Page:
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U.S. Soccer announces joint bid with Mexico for 2027 World Cup

(Brad Smith/USSF/Getty Images for USSF)

The U.S. Soccer Federation, in conjunction with the Mexico Football Federation, submitted a joint bid to host the 2027 Women’s World Cup on Friday.

The bid’s tagline is “NEW HEIGHTS,” which includes a collective vision to “deliver a tournament with the world’s greatest players playing on world-class pitches in sold-out stadiums.”

As part of the bid, USSF cites infrastructure that “is already in place – including training facilities, match venues, base camps and travel accommodations – to deliver an excellent on-field product and top-level performance throughout the entirety of the tournament.”

In a release, U.S. Soccer president Cindy Parlow Cone called it a “pivotal time for women’s soccer.”

“Around the world, Federations are beginning to invest more and more in the women’s game and records are being rewritten for revenue, viewership, and participation,” Parlow Cone said. “The U.S. and Mexico are in a unique position to host a World Cup that will leverage the same venues, infrastructure, and protocols used for the Men’s World Cup just a year prior.

“As a result, we believe the time is right to host a FIFA Women’s World Cup that features a truly world-class experience for players and fans, alike. This will not only unlock the economic potential of women’s soccer, it will send a message to young players around the world that there is no limit to what they can achieve.”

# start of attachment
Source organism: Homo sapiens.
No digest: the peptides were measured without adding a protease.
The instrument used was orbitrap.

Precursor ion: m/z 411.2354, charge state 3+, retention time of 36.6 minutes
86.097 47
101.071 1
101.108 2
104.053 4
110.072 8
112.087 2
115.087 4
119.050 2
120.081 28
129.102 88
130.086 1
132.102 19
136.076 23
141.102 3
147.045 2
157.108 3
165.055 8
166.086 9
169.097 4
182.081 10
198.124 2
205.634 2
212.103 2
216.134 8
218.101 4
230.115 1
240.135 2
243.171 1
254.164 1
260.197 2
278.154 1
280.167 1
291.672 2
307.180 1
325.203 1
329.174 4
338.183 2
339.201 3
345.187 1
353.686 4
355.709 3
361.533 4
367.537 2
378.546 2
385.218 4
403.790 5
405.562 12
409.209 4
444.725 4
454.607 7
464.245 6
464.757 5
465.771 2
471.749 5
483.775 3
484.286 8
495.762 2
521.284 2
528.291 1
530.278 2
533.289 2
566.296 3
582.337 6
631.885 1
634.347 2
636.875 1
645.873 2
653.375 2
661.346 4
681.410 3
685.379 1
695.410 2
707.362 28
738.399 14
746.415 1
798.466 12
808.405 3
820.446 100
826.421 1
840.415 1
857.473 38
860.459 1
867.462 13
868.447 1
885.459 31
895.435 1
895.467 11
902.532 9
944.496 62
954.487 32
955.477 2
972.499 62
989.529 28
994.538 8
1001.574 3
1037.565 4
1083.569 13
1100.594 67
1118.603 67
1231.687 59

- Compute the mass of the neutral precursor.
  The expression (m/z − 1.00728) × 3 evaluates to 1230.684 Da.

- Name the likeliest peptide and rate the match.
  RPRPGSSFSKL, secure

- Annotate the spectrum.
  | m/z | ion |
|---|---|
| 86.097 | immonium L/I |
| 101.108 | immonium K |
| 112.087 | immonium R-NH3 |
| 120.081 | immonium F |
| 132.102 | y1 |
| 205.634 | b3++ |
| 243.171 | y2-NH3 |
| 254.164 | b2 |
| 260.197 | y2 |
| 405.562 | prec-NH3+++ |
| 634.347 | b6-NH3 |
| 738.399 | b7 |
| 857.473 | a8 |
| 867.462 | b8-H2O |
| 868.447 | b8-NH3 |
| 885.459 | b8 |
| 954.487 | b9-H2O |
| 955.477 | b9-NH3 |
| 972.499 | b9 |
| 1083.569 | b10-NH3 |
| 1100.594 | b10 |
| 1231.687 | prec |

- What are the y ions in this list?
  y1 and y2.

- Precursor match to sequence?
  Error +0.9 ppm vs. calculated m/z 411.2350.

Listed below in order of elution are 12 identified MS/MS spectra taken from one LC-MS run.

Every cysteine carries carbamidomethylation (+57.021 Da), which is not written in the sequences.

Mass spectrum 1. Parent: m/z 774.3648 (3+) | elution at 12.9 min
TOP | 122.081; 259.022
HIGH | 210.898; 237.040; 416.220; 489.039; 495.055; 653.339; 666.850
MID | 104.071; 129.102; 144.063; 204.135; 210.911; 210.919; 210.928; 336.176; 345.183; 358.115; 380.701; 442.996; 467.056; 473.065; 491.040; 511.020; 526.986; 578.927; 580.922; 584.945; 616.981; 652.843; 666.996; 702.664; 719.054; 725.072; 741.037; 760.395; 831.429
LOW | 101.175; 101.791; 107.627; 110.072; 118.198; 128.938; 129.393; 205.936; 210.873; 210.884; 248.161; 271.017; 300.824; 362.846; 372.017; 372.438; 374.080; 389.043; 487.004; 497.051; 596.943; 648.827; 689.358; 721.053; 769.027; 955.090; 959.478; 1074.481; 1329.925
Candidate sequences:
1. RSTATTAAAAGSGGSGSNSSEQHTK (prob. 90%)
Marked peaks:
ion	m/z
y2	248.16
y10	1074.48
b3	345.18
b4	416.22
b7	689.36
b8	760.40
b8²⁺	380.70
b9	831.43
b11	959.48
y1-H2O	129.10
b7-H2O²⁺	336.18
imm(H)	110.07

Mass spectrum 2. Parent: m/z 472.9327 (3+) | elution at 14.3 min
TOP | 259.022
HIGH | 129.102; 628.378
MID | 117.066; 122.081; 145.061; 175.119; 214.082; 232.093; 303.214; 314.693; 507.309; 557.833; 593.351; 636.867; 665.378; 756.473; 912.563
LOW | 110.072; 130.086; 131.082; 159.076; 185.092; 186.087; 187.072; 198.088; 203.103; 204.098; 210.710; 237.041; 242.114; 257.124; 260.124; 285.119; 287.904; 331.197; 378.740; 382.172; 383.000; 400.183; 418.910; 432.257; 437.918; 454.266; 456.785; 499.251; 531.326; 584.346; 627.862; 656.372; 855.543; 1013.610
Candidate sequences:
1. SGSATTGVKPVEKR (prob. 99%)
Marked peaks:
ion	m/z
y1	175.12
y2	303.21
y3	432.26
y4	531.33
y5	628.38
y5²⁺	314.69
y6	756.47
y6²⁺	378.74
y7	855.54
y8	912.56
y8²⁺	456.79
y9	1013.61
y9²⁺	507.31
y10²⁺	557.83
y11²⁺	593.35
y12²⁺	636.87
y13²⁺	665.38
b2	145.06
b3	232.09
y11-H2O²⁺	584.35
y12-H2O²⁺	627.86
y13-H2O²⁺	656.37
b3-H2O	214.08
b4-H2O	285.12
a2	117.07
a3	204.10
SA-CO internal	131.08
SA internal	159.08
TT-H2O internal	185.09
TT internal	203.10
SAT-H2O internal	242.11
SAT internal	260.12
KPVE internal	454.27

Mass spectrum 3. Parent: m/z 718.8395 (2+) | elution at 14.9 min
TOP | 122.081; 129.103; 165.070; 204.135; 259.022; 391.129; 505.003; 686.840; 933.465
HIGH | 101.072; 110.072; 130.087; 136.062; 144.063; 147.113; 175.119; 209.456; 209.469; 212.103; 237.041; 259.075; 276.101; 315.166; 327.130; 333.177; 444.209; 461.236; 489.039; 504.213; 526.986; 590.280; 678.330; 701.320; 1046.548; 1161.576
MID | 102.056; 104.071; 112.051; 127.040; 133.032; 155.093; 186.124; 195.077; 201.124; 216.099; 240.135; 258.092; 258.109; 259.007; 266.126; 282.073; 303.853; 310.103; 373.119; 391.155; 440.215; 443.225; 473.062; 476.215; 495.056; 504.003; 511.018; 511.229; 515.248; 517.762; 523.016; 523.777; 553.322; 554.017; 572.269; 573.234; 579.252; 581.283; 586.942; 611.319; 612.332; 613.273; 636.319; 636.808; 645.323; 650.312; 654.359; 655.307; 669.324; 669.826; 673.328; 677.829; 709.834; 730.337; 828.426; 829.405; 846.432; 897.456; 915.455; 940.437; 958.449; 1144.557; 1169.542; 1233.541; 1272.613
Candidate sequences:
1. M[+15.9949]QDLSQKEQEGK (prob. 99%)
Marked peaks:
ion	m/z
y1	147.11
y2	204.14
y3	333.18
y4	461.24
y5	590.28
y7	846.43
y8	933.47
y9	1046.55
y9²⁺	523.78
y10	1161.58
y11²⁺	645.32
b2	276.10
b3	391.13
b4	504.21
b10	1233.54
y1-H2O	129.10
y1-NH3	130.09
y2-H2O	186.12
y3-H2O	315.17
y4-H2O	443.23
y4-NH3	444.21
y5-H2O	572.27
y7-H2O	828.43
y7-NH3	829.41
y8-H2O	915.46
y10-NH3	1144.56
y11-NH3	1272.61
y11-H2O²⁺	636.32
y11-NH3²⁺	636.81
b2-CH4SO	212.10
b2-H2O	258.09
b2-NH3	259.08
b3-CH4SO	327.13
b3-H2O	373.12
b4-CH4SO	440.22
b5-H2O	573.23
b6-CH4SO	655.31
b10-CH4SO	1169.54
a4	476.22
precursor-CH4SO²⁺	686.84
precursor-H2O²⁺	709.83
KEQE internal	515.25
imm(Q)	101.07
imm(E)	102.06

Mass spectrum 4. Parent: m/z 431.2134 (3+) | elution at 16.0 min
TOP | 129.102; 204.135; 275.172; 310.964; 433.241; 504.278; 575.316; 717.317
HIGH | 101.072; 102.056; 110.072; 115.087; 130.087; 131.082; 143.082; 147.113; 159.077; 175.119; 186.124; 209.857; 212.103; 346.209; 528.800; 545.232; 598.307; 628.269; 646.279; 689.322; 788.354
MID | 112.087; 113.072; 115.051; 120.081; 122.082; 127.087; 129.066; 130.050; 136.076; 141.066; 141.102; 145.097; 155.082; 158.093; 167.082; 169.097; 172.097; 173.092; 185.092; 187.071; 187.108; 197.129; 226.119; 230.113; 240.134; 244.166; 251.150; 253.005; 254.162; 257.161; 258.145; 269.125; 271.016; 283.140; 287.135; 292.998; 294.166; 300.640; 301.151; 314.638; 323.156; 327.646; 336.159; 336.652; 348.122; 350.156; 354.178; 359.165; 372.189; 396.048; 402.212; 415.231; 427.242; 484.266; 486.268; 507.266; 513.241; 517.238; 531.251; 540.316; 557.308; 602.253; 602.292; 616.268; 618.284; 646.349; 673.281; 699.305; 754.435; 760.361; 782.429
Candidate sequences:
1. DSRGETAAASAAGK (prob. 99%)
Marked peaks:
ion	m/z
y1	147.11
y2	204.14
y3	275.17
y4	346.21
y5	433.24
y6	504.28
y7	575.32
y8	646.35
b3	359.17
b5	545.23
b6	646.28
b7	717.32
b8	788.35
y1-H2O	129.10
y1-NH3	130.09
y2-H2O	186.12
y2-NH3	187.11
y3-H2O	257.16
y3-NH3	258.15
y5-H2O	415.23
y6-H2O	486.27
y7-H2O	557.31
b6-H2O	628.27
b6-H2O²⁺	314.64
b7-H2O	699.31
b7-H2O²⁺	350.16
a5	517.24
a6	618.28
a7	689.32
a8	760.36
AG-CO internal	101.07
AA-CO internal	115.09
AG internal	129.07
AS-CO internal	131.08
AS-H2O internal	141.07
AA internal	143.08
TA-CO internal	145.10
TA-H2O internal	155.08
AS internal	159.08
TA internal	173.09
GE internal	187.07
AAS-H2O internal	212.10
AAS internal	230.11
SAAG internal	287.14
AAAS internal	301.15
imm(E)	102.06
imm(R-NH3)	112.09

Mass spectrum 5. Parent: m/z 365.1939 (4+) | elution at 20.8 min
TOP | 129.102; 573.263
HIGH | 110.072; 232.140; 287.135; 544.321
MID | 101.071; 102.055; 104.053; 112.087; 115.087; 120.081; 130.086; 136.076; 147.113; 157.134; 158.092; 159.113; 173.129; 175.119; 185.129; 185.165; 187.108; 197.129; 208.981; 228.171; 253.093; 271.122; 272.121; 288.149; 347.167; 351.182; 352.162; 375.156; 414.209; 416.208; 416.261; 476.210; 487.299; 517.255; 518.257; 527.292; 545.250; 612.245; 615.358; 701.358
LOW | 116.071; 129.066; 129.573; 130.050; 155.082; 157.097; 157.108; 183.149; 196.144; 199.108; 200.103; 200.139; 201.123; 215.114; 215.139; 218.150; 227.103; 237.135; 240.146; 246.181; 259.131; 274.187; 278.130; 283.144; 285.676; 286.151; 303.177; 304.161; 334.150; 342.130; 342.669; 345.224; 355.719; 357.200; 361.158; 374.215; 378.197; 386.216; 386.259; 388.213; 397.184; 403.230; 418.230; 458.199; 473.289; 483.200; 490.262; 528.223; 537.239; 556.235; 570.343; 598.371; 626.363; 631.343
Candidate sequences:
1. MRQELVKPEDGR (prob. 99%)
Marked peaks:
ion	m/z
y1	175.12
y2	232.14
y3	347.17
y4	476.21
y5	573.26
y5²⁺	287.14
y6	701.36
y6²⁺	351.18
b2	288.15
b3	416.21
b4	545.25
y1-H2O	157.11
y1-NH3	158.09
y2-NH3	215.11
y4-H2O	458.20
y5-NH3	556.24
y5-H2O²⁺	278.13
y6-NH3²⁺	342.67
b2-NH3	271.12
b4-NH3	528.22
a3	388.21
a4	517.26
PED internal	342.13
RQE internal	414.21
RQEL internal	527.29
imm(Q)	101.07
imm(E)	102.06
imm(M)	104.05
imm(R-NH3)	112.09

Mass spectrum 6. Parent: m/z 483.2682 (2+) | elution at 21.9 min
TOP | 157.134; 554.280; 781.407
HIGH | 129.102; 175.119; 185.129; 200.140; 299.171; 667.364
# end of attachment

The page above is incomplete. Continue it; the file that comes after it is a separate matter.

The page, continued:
The U.S. is set to host the 2026 Men’s World Cup alongside Mexico and Canada. The bid for the women’s tournament will utilize “key efficiencies” from that event to help their iteration of the event.

U.S. Soccer had previously announced their intention to submit a bid alongside Mexico. Belgium, Germany and the Netherlands submitted their bid on Friday, the deadline to do so, as well. Brazil had previously submitted their bid.

South Africa had put in a bid, but withdrew it in November.

There are still some obstacles in the way of a World Cup being played in the U.S. and Mexico, though. The World Cup has never been hosted by a South American country, making Brazil a high-quality bidder for the tournament. Germany, meanwhile, hosted a World Cup in 2011 and splitting the games between three countries would provide the infrastructure needed for the tournament.